From pretty early on in the Covid-19 rollercoaster, we at Zenith were curious about and concerned over how our clients were handling it, both in the marketing world and within their broader businesses.
We figured it was probably quite a lonely ride, so we suggested that our senior decision-makers might benefit from coming together with their peers to chew it out. An open forum where they could share fears and worries, and learn some coping mechanisms.
Twice now we’ve done "client-to-client" sessions, where I sit in and facilitate and prompt, but largely where our clients speak to each other.
Five interesting themes have emerged since this all began.
1 A return to core
In FMCG, new product development is everything. But with retailers operating very differently the past few months, that staple of launches – in-store communications – has gone.
Several of our clients therefore took the decision to postpone all launches until next year and focus on core products.
This fits with consumer research, which has shown that during Covid, consumers gravitated towards the familiar, not the new.
One client noted that TV support of "core" during lockdown drove a significant share-point increase. This is about success from advertising products that haven’t been on TV for years.
2 A need to lead
One of our clients – rightly lauded for getting out a decent Covid "be at home" TV ad as early as first week of April – made the excellent point that brands that did good corona ads won’t be remembered for it.
She argues that lockdown and the effects on consumers were fairly similar across the globe, and so it was relatively easy to get it right. In fact, brands got it so right that they all produced the same ad!
But the experience of coming out of this pandemic will vary for different consumers, sectors and businesses.
Brands that help find a way out and lead consumers through the choppy and unpredictable times of the next few years will be the ones that emerge successful.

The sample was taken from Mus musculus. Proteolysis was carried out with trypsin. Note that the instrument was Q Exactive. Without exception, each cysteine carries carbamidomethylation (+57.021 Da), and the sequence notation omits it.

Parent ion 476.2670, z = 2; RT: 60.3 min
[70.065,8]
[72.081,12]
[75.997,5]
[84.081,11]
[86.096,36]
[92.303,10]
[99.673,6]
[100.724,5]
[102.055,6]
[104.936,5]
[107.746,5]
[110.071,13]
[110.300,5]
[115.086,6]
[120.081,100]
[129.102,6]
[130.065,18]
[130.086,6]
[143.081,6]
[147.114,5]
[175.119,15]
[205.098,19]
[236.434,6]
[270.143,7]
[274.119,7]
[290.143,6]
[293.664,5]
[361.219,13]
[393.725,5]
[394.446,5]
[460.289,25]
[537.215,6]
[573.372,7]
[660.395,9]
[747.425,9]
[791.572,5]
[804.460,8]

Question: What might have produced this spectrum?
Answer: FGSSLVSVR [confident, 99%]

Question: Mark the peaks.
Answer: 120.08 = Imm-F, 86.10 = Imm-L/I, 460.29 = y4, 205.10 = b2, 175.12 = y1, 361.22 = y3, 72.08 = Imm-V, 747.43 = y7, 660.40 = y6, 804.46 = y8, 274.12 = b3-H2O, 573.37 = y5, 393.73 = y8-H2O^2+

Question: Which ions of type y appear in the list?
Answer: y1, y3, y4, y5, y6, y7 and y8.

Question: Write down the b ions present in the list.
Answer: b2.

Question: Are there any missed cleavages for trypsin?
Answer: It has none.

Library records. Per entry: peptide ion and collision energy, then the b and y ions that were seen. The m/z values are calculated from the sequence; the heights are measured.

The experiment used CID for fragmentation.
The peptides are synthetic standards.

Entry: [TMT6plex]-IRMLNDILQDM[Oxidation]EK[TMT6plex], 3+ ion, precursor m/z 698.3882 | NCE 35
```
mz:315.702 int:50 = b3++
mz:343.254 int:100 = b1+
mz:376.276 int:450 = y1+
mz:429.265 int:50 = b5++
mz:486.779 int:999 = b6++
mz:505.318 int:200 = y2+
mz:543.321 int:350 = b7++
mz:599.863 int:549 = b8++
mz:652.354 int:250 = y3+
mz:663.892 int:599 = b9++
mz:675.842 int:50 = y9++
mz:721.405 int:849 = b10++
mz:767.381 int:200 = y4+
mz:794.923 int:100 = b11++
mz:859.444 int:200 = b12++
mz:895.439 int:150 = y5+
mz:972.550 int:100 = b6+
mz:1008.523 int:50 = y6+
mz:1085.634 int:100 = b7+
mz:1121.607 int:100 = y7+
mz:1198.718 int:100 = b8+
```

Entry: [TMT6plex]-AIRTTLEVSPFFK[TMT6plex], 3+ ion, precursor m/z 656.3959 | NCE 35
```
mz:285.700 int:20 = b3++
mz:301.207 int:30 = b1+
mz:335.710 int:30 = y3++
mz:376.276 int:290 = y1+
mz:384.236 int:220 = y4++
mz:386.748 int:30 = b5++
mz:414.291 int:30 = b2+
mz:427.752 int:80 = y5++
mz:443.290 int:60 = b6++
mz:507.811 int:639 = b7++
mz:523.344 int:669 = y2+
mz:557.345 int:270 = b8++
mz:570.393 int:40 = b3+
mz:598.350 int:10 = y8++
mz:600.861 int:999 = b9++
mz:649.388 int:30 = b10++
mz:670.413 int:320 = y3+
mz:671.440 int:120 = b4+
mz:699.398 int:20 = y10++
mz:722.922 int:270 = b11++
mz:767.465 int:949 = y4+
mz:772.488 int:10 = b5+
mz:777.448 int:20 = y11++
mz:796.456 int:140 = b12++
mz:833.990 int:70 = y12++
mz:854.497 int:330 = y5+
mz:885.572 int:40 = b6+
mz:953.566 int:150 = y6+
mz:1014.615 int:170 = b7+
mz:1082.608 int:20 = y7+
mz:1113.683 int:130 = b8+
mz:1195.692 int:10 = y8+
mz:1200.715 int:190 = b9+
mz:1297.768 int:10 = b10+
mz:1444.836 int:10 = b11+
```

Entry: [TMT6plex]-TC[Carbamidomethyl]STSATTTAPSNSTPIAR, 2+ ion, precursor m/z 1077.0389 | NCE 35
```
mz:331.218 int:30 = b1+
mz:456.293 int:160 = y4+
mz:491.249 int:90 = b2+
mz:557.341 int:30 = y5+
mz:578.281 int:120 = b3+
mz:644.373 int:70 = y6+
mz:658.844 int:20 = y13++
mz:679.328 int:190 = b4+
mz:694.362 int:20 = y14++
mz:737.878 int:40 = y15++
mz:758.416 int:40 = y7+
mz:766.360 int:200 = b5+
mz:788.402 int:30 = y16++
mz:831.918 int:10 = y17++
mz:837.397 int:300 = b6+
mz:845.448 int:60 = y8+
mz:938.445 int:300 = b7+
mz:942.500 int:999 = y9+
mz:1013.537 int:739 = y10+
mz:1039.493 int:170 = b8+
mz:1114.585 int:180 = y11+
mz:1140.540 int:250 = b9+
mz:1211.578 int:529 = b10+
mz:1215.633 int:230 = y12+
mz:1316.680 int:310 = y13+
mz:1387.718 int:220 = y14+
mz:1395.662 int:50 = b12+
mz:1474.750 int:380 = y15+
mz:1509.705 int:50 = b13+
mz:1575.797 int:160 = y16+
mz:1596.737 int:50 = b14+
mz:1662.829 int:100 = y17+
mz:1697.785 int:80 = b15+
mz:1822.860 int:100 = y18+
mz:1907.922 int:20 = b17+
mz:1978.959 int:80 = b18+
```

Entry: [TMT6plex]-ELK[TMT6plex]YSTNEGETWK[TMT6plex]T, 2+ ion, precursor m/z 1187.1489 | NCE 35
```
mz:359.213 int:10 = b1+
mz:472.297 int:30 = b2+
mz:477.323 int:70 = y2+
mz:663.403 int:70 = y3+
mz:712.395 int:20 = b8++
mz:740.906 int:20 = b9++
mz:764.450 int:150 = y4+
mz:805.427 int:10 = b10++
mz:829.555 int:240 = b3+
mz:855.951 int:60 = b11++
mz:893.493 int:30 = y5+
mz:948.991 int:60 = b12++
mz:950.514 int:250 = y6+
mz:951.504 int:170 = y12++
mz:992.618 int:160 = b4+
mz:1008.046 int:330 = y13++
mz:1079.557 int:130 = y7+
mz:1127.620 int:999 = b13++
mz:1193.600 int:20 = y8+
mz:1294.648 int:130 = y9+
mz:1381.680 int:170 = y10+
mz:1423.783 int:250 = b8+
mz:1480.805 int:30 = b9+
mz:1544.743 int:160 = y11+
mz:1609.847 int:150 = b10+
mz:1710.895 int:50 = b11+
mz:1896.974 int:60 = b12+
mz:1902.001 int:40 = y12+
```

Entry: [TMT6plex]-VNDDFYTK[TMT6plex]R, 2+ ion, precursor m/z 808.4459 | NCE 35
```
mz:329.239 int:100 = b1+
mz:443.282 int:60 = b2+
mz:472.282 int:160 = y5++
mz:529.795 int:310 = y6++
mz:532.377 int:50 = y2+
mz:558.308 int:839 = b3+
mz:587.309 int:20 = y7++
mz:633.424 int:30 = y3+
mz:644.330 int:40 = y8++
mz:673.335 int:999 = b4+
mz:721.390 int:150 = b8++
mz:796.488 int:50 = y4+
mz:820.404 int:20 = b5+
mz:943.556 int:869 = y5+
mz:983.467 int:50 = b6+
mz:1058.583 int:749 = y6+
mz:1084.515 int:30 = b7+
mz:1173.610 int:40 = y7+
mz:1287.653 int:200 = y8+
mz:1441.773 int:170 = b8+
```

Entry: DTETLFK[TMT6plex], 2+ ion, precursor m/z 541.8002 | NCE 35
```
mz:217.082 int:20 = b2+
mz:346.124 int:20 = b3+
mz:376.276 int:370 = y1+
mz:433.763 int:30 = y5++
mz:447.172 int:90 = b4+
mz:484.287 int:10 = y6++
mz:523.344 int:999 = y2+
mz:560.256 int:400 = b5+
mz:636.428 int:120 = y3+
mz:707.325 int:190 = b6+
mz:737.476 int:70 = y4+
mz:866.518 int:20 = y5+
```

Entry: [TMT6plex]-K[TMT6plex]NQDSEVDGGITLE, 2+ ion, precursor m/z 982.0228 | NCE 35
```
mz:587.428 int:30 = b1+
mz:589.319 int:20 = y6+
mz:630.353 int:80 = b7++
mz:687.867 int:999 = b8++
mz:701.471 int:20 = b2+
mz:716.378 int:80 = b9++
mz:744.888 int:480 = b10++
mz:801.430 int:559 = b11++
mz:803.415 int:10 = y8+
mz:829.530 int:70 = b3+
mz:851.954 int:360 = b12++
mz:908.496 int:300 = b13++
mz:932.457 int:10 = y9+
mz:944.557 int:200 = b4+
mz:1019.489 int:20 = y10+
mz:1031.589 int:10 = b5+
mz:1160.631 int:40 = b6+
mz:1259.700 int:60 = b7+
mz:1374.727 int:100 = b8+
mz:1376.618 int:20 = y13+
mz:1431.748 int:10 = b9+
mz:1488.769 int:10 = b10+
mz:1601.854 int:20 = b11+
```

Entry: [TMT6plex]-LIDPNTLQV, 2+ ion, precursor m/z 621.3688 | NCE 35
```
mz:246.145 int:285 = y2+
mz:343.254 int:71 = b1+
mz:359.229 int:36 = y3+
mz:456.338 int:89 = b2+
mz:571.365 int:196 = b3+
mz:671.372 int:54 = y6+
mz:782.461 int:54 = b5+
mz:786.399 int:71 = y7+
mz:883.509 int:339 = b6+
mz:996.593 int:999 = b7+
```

So getting that right will be paramount and involve some strong consumer insight work – and a lot of luck
3 What to do if you already lost your way?
A couple of our chief marketing officers confessed that they are at a real crossroads on how to proceed with their brands.
Pre-Covid, some clients had a so-so brand platform or ad concept, and had been pondering if and how to reboot. Post-Covid, they still have this problem, but are faced with an uncertain world that probably doesn’t need another brand relaunch.
The problem we debated was this: how do you start again with your brand when people are distracted by real problems?
4 Sifting through what’s here to stay and what’s not
In many ways, clients observed, Covid has simply magnified and sped up what was already happening: more remote processes, quicker decision-making, more online transactions.
But there have been other Covid habits we’ve developed over the past four months that may not hang around (home hair-colouring, more online grocery shopping than usual).
Which do we need to capitalise on and work with in the future, and which should we surmise will go back to normal?
5 Planning for at least three eventualities – all the time
Planning future months, halves and quarters used to be fairly straightforward. In today’s world, the next quarter we could find ourselves in lockdown again, in a recession, in a socially distanced world or 90% back to normal.
This makes planning more difficult and more time-consuming, not to mention there being a need for a hell of a lot more agility to move from one scenario to another at little notice.
We have developed a tool at Zenith called Torchlight for Covid-adjusted scenario planning, but this also requires a certain type of client, employee and planning process.
It also demands agencies that can rapidly move from one world to another.
Natalie Cummins is chief executive of Zenith UK
Picture: Getty Images